Finally, she said CEO David Karp and Mayer will be working on creating new, effective native advertising solutions.

Wall Street Asks Questions

RBC’s Mark Mahaney asked about Yahoo’s video commitment: Would Yahoo acquire content? (i.e. similar to those brief moves Yahoo made toward Dailymotion and Hulu). Mayer deferred and pointed to the importance of creating a great platform as well as enabling user-generated content. Whether this is a smokescreen by Mayer on Yahoo’s real content plans, only time will tell.

Barclay’s Anthony Clement noted Yahoo is projecting an “accelerating Q4.” Was this due to expected traction with and monetization of Tumblr? Mayer said Tumblr would not provide meaningful revenue this year. Unfortunately, the video cut out a bit here and it was unclear what the other drivers were. (Check the transcript, which I’ll link to at the bottom of this post when it’s ready.)

Next question, “programmatic as an issue” — Was the aging technology of RMX too blame? Mayer said Right Media is still innovating and either “No. 1 or No. 2” in terms of size. By and large, she was vague on the exact strategy for programmatic. From here, it does not seem like a near-term priority… figuring out the mobile future and the product is.

Microsoft’s search guarantee, which promises minimum levels of revenue to Yahoo by Microsoft for search ad tech, was next up for review. Nothing much here new. The verticalization of the Yahoo salesforce continues, too.

Mayer admitted almost all the recent acquisitions are “tuck-in” and she promised more of these in the future as they look to add product people, presumably. Another smokescreen? Tumblr was “strategic,” of course.

Citi’s Mark May asked if engagement advertising in the form of Facebook news-feed ads and video advertising elsewhere are impacting Yahoo’s display business. Mayer said they’re working hard on creating similar engagement ads.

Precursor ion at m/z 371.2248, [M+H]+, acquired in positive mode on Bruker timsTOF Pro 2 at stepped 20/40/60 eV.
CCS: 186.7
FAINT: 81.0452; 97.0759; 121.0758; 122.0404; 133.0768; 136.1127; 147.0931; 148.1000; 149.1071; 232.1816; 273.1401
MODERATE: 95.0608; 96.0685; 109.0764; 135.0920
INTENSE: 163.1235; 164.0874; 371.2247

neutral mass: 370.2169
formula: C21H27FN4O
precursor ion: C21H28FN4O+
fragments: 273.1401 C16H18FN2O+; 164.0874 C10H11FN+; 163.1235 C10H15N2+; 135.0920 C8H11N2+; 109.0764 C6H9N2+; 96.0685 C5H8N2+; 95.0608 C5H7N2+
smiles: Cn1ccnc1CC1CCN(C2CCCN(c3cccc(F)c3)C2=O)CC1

Yousef Squali, fresh from his IAB presentation yesterday, asked about programmatic moving from remnant to premium. How would Yahoo address this — Perhaps Yahoo would lose pricing leverage in the premium-direct layer? And did Yahoo need to augment their ad-tech stack? Mayer didn’t take the bait and said Yahoo recognized the important trend of programmatic and that leverage on the programmatic direct side was still possible. She also said Yahoo has its own DSP — so no need to buy anything in that area. It’s nice to hear somebody at Yahoo finally admit that Right Media Exchange is really a big demand-side platform! Of course, you could say it’s a private exchange, too, for Yahoo owned-and-operated inventory similar to Facebook Exchange.

Content creation was a consistent theme in remaining questions — Wall Street wanted to know where the new content was going to come from, how it was going to be distributed, who the partners could be. Yahoo is more focused on product than slotting in content right now — except for user-gen content led by Tumblr, as Mayer reiterated often.

Earnings call transcript from Seeking Alpha here.